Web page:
Best Book Apps of 2012


Vicky Smith, Editor

Not quite three years after the launch of the first iPad, the iPad book app market is still going strong, offering up ever-more-inventive ways to redefine “book.” Kirkus is still in the thick of things, reviewing both the good and the not-so-good. This year we broadened our coverage to include book apps for an adult audience, adding some dazzling titles for those who don’t want to share their iPads with their children. We’ve sifted through them all, including best-selling print titles that have stepped into the digital realm, classics made new with mind-bending interactions and tales created just for the tablet, building narrative and interactions seamlessly from the ground up.

We here proudly offer our selection of the best book apps of 2012, including titles that should appeal to toddlers all the way up to their grandparents and beyond. Reading and tapping has never been so good.

MR. SANDMAN by Manon  Aidan
IPAD BOOK APPS
Released: Aug. 4, 2012

"Though the story is simple, even obvious, it takes flight because of the ambitious design work, the kind of thing that can only be pulled off as an app like this. (iPad storybook app. 3-7)"
A moody, beautifully rendered dreamscape, this app about conquering a fear of the dark takes full advantage of the iPad's capabilities. Read full book review >
THE HOUSE THAT WENT ON STRIKE by Rania  Ajami
IPAD BOOK APPS
Released: July 24, 2012

"A lesson to be sure, but delivered in a lighthearted blend of equally lively art, sound and animation. (iPad storybook app. 4-8)"
In an episode both funny and pointed, a family of slobs receives an ultimatum from their filthy house and its disgusted appliances. Read full book review >

OVER IN THE OCEAN by Marianne Berkes
IPAD BOOK APPS
Released: March 16, 2012

"With a format that includes science, math, art, music and reading, it still manages to be what learning should be—fun. (iPad informational app. 4-8)"
This beautifully illustrated counting and singalong app version of the 2004 book introduces young readers to the creatures of the coral reef. Read full book review >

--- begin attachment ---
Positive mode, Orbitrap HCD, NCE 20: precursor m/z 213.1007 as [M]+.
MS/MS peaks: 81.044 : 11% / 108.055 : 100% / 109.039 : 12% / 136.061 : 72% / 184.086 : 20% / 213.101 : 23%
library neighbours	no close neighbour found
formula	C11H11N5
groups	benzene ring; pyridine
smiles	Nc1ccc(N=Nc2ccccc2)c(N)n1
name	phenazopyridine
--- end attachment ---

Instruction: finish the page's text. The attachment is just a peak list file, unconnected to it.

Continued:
THE WRONG BOOK by Nick Bland
by Nick Bland, illustrated by Nick Bland, developed by Wheelbarrow
IPAD BOOK APPS
Released: April 11, 2012

"A story is only as engaging as its storyteller; this winsome offering leads the way in one crucial area where many digital storybooks fall tellingly short. (iPad storybook app. 2-5)"
This short, imaginative tale simply wasn't meant to be but is so fantastically narrated, readers won't soon forget. Read full book review >
EVEN MONSTERS GET SICK by Michael  Bruza
IPAD BOOK APPS
Released: July 5, 2012

"Children with wheezles and sneezles of their own will sympathize with the droopy monster and perhaps feel a little less anxious about doctor visits, too. (iPad storybook app. 4-6)"
Zub looks like a bad bargain until his new young owner, Harry, realizes that the monster isn't sad and boring but actually ill. Read full book review >

GIFT by Andrea J.  Buchanan
IPAD BOOK APPS
Released: March 27, 2012

"A fantastical and historical ghost story that benefits from technology and the presence of young love. (Paranormal romance. 15-17)"
An interactive ghost tale weaves together historical fiction and a supernatural love story with satisfying results. Read full book review >
BURTYNSKY: OIL by Edward Burtynsky
illustrated by Edward Burtynsky, developed by Melcher Media
IPAD BOOK APPS
Released: May 14, 2012

"In all, a first-class photographic portfolio, intelligently aided by multimedia technology to provoke thought and discussion about the world around us."
Canadian photographer Burtynsky turns in a grand tour of the big, usually grimy world of petroleum. Read full book review >
BATS! by Mary Kay Carson
IPAD BOOK APPS
Released: Jan. 30, 2012

"A winner: beautifully illustrated, nicely designed and solidly informative. (iPad informational app. 6-9)"
A seamless blend of realistic graphics, high-resolution photography and well-chosen interactive features makes for an inviting introduction to bat behavior and types. Read full book review >